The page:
He also articulates Osborne’s disillusionment with contemporary British society and empire, and serves as his mouthpiece in denouncing the Church, the Royalty, the upper classes and traditional morality.
Jimmy seems to share Osborne’s own feeling in his denunciation of the middle class, Jimmy also resembles Osborne in his origin. Both of them have to encounter similar socioeconomic background. Jimmy faces opposition from Alison’s mother which are similar to those faced by Osborne himself while courting his wife Pamela. Like Jimmy, Osborne, too married Pamela much against her parents’ wishes. Jimmy holds the upper-class responsible for being unfair to him. Despite being highly qualified he earns his livelihood by running a sweet-stall. He feels that because of his humble background the upper-class has denied him his right. So Jimmy attacks the upper class by making sarcastic remarks on Alison’s family. All these criticisms of the middle-class people reveals Osborne’s own dislike of the middle-class.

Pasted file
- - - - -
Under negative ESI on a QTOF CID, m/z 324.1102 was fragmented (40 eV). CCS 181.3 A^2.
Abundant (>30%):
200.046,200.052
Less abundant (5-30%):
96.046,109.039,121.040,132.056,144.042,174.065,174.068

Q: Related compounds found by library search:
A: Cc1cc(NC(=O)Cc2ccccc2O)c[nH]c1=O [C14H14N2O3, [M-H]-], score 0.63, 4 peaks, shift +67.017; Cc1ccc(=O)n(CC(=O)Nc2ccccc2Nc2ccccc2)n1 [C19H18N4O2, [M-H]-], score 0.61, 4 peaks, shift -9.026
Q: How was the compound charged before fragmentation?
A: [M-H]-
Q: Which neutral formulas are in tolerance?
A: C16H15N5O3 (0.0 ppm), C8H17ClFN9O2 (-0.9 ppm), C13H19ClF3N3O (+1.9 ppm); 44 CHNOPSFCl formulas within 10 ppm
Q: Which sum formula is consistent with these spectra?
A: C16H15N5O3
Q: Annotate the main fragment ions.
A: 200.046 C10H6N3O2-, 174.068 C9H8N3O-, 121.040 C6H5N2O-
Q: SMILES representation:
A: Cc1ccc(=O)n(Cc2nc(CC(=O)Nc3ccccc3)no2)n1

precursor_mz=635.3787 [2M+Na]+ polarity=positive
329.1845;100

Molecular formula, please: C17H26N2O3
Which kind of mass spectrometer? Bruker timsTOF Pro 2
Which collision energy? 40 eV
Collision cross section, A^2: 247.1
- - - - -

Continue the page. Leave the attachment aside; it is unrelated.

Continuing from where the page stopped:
In all these criticisms of the middle-classes, the author’s sympathies are no doubt wholly with Jimmy. This does not, however, mean that Osborne has tried to idealise Jimmy. In fact, Osborne points out certain serious faults of character from which Jimmy suffers. He particularly does this in the stage-directions where we find plenty of criticism of Jimmy, the criticism being sometimes direct and sometimes indirect or implied. Yet somehow the impression that is produced by a performance of the play or by our reading of the play as a whole is not unfavourable.
However, it would serve no useful purpose to hunt for biographical details and their parallels in Jimmy Porter’s life and character. But there can be no denying the fact that through Jimmy the dramatist has voiced his own “consciousness of class-conflict”, his own frustrations and his own bitterness. Emotionally Jimmy is certainly a self-portrait, though he may not be so as far as external reality is concerned. Osborne was an angry young man in life, and so is Jimmy Porter in the play.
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